The "Paradox" of Hegemonic
But remember that a man in a gray flannel suit is also a man and that for two or three years he was away from you in one or another war. For two or three years he lived as undomesticated men do live: without the bills and taxes perhaps, living among other men and not inhibiting man's natural impulse to obscene language and obscene storytelling, seeing men die and perhaps expecting to die himself, free in the sense that he often had no idea what the next day would bring. And free, if he wished, to lie on his bunk evenings, to think and dream.
There are certain deep and perfectly normal masculine drives that were "permitted" during a war as they are not permitted in a suburban back yard. They are an inborn attraction to violence and obscenity and polygamy, an inborn love of change, an inborn need to be different from the others and rebel against them, a strong need for the occasional company of men only and an occasional need for solitude and privacy.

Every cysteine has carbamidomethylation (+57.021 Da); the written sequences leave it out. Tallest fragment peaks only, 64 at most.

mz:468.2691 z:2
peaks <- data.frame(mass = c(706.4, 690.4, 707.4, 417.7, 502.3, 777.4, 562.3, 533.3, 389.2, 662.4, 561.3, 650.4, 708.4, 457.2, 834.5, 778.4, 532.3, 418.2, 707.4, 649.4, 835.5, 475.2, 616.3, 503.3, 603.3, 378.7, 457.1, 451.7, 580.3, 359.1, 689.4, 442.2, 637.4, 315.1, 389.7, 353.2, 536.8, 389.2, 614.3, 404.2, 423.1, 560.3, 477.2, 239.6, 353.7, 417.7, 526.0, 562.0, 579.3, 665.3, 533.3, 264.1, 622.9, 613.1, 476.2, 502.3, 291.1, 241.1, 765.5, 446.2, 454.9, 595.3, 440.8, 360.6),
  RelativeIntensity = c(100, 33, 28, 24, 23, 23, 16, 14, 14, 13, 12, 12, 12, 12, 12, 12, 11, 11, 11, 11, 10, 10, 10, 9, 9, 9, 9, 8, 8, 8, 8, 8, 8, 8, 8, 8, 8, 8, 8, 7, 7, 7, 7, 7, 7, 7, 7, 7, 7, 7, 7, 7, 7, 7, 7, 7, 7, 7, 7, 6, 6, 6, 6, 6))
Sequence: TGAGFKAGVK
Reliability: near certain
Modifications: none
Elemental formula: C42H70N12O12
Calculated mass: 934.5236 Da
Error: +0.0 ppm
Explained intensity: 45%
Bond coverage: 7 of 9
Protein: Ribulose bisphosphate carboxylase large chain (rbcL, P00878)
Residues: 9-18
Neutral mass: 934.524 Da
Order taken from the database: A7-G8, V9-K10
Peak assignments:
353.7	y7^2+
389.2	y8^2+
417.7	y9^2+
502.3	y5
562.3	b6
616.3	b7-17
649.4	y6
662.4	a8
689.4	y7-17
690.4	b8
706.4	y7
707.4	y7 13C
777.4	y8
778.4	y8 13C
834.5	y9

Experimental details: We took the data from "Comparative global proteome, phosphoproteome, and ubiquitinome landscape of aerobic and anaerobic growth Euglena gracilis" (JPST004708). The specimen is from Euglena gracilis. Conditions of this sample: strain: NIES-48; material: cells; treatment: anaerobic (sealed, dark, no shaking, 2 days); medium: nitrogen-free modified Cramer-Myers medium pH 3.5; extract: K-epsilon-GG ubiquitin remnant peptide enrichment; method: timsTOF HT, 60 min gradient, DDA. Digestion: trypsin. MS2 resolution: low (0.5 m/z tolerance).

Certainly all men do not feel these drives to the same degree. And certainly these drives shouldn't all be permitted in that clean, green, happy back yard. But if they are always and completely inhibited—the man in the gray flannel suit will stop being a man. ( Lyndon107)
In this conclusion to an article entitled " The Paradox of the American Male," appearing in Woman's Home Companion in 1956, writer Louis Lyndon displays the confidence with which cultural commentators of this era felt they could represent masculinity in singular terms. The several paragraphs quoted above simply assume not only that The Man in the Gray Flannel Suit personified masculinity of every caste and color in U.S. society, but that he came equipped as well with a standard biography common to all adult American men: their experience first as soldiers on the battlefield in World War II (or Korea), then as heads of a middle-class household upon their return. According to Lyndon, married men now have to adopt a docile persona that is fundamentally at odds